Major 7 Chords

The first chord that we’re going to do in the series is a Major chord and there’s a difference between this and the Major chord is that like I said before, this has one extra note. It is the 7th degree. If we’re dealing with the key of C, we will be playing 1, 3, 5, and 7 instead of just 1, 3 and 5. And that is what’s called a Major 7 chord.

That is down here near the A position, so it’s near A. Your index finger is going to go on the 1st fret on the 3rd string over. Your middle finger is going on the 4th string on the 2nd fret. Your ring finger goes in the 2nd string on the 2nd fret. This is all of them. You can go ahead and hit them all. That is really mellow kind of sounding chord. This is also swappable with A Major chord. If you wanted something to contrast this against, you can do with a Major, A Major, A7 and then A Major 7 or even a better or yet it would be A, A Major 7 then A7, you just lift this back finger here. See that’s sort of a descending note.

You can use this chord in place of Major chords. Not in all places but in most places you can. Go ahead for now. Just use them anywhere you want. But, eventually you’ll find that there are some places such as a 5th position when you’re doing progressions. That’s called the 5th position where there has to be a 7th chord in order for it to work. But right now, go ahead and use it in any way you want as far as where you would normally see a Major chord.

This next chord is B Major 7. And we’re going to use what we originally use from A Major 7 which is down here. We’re going to use the concept of moving it up two frets like we’ve been doing. A is here and then we’ve got A#, right? And then B is going to be the next fret up. Having said that, let’s get started. We’ve holding down this three that are normally A Major 7 down here. We scoot them up 2 frets. Now we’re going to substitute these fingers for three other fingers instead.

Now we’re going to substitute those fingers in for a middle finger. So, per the diagram, your middle finger is on the 3rd string on the 3rd fret. Your ring finger is on the 4th string on the 4th fret. Your pinky finger, your small finger is on the 2nd string on the 4th fret. Then you got this finger back here on the 5th string on the 2nd fret. You’re just going to play the middle four strings. You’re not going to play this string over here. You’re not going to play down over here. We’re just going to play the middle four strings. So, let’s try that. Middle four strings, here we go.  It’s all we need.

In fact, it’s good that new chords like this to sort of distill them down to their essence and know which one this is. This would be the 1. This would be the 7. This would be the 5. This would be the 3 and so on and know where these notes are because we can manipulate any of these notes in this chord at any time and get a different chord at it which is pretty cool.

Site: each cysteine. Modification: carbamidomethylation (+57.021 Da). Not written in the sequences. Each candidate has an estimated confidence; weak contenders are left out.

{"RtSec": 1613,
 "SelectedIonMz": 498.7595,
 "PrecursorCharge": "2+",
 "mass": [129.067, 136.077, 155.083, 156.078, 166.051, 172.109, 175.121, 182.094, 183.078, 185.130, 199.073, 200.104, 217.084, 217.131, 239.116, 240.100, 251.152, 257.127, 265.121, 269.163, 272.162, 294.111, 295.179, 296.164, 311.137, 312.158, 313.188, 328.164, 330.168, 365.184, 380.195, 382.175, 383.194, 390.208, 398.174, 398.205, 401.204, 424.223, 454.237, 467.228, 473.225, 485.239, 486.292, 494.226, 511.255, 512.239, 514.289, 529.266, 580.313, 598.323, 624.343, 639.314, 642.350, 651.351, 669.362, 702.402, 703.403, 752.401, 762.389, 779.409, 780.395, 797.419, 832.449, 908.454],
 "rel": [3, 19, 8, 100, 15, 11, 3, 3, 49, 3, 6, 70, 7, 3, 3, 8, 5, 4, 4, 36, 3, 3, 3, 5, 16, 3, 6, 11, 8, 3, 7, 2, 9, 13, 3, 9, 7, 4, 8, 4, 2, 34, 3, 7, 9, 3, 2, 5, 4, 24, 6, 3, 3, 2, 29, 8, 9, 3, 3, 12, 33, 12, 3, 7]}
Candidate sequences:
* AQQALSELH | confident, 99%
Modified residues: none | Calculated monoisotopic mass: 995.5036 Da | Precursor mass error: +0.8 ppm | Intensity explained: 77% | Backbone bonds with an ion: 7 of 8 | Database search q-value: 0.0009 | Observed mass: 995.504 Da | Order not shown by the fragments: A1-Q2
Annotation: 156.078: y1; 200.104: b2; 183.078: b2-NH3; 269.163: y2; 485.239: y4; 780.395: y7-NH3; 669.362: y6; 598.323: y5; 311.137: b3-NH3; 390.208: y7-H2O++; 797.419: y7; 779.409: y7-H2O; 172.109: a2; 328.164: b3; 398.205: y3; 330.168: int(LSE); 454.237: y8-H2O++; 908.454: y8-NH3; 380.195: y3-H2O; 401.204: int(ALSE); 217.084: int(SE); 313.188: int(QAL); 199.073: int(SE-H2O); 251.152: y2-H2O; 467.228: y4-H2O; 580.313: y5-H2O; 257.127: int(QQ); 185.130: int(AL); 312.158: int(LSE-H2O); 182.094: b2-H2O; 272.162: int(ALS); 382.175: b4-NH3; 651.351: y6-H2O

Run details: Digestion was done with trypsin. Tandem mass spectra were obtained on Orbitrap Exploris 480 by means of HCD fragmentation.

There’s B Major 7. Swap it out, it would B Major. Try with B7. See you in the next chord.

This next chord is C Major 7. This is fairly easy.  It’s very easy actually.  For Jazz chords or at least the version that I’m going to show you is going to be really easy. I heard someone simpler than that. We’re going to go back to basics. The base chord, remember the C base chord. Let’s go back and do that. Everybody remembers that. {eople that are little farther behind, let’s give them a little more time to catch up.

What we’re going to do is lift up your index finger. That’s it. And you’re playing the C Major 7. This chord can be swap up for Major chords, the 7 chords. Of course, you know discerningly when listening to it. Sounds good. It is good. Just go in there and make sure all the strings are coming out and you push some really hard. That‘s not a really hard one.  Per the diagram just give it shot see if you can do it and you can put it together with a C Major and check out the contrast and see how the two complement each other. See you in the next chord.

The next chord we’re going to do is called D Major 7 and D Major 7 is downward D is. If you remember D Major from the first fundamental series, the base chords, D was down here like this. D Major 7 is just these three things held down by this one finger. The bottom string here just like with the D is off limits. You’re not going to hit that but you’re going to hit everything else. Just go in there. Make sure all the strings are coming out clear. Adjust your hand position, just kidding. Just hold down one string so it shouldn’t be that bad. If you do need to adjust your hand position, go adjust it around a little bit. Some people like to sort of come in like this, some coming from the back or whatever. At any right, you can do it any way you want.  They’re all fun. See you in the next chord.